Just your every day average American. And yet, people hate him. Despite that, Johnny Depp was inspired by his persona for his role in a children's movie.
Brian Warner has created an energy drink. He's dabbling in the movie business as both a director and actor. He paints watercolors and his art has hung in many reputable galleries across the country.
Both his art and his music reflect the opposite of his upbringing -- and his persona. They speak to the disenfranchised, to the shunned, to the hated. They expose the naysayers of tolerance, open-mindedness, and true faith.
His work, as in his persona's name, is something beautiful and something ugly -- the good of Marilyn Monroe and the evil of Charles Manson.
Yes, Marilyn Manson is the persona of Brian Warner.
Did you know that Marilyn Manson started out writing poetry, then got a club owner to let him read it?
He booked his first show before he had a show to put together, and had a show before his band had songs.
He drafted up newsletters and hand-wrote the envelopes to hundreds of people.
I don’t know about you. That sounds awfully familiar to how most of us started our own careers.
Plagiarism is the difference between borrowing content and stealing it: passing it off as your own.
Ideas, however, cannot be copyrighted. Many can come up with the same idea at the same time, but not all of them will act on it. It is copyrighted when the idea is put into a physical form. Then it’s the physical form that’s copyright material (the text, song, movie, etc.), not the idea.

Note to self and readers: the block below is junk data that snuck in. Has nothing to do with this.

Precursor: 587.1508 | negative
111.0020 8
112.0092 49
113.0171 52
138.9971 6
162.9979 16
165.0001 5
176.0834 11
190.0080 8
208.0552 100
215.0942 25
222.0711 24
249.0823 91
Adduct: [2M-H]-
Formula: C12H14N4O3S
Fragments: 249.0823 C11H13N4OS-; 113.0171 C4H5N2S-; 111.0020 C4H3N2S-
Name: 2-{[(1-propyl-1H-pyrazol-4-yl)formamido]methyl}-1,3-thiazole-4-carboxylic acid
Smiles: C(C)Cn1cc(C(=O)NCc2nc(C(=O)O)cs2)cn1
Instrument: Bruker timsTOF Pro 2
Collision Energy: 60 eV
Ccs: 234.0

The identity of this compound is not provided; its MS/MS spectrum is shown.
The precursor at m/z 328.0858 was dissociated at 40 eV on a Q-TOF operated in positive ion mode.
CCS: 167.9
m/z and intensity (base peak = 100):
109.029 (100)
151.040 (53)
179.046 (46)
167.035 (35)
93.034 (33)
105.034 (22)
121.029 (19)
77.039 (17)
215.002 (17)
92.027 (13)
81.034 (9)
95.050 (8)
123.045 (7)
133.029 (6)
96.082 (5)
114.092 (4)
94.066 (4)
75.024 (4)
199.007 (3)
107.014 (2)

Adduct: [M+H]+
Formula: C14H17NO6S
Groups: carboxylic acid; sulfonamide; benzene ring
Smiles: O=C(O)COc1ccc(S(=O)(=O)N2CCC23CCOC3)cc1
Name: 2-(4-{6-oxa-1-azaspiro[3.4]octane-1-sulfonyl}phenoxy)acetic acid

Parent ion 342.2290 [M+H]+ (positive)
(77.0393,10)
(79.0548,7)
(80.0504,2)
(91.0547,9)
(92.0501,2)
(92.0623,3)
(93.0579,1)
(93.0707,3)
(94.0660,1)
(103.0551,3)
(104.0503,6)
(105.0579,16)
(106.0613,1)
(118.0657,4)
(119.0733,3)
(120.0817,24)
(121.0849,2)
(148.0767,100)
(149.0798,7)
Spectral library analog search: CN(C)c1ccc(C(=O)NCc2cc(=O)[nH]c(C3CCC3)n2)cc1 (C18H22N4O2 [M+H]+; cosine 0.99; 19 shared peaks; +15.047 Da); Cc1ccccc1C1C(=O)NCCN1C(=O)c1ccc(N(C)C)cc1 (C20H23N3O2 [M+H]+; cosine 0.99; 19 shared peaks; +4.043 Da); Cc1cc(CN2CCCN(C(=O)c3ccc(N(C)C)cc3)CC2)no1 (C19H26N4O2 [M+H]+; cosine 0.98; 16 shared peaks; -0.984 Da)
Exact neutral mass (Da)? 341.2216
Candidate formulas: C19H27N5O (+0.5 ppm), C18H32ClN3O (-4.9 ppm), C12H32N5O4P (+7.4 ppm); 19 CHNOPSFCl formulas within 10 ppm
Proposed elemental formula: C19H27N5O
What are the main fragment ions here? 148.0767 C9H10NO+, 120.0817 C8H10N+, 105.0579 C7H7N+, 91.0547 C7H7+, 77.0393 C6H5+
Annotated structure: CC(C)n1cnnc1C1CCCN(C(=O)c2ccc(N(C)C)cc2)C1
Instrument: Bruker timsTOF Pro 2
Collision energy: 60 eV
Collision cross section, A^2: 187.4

On the physical material, especially in written work, writers quote other writers’ works all the time. They are protected when they credit the other writers and cite where the material came from.
So when you use another person's work, you tell people where the passage came from. How difficult is that?
It is interesting when you hear of reporters getting fired from high profile media positions for not adhering to this simple concept.
If the material is found online in a blog or website, those words are the copyright of the author. You may not be able to find the author (as in the case of many things that go viral), but you can find the initial source (website/blog), so you cite that source. You don’t just copy and paste the information into your manuscript and forget about it.
Those are the mechanics for publishing and media in traditional form.
But what about the Internet as we know it today? We see items circulating all the time, where the original photographer or author of quote is lost about 12,000 shares deep.
YouTube is a great example. Who doesn't love YouTube and sharing videos? We see a skit on Saturday Night Live that we want to share, but then NBC and YouTube zap the post for copyright infringement. Pissed, you look for another link to share the same video. The same held true during the recent Olympic Summer Games Closing Ceremony in London.
These are today's realities. Copyright material has somehow become creative commons.
But think about that for a moment. That could be a good thing. If today's marketing is about engagement, don't you want people to share your stuff? The more disciples you create, maybe, just maybe, when you do create a new project, people will actually help you move it.
If I were NBC, I wouldn't keep sifting through YouTube to zap recordings of its content. Instead, I would post on the website the snippets of content you know people will want to share, with a blessing. That snippet is an opportunity to add a message, a contest, anything that might keep them coming back to your website and sharing more.
Seth Godin is a great example of being shareable. His blog is so popular, he soon discovered that he didn't have to use a traditional publisher to sell his next book when he had a built-in audience from his blog.
Copyright infringement seems to be at the whim of the author.
By the way, feel free to share this blog with everyone you know.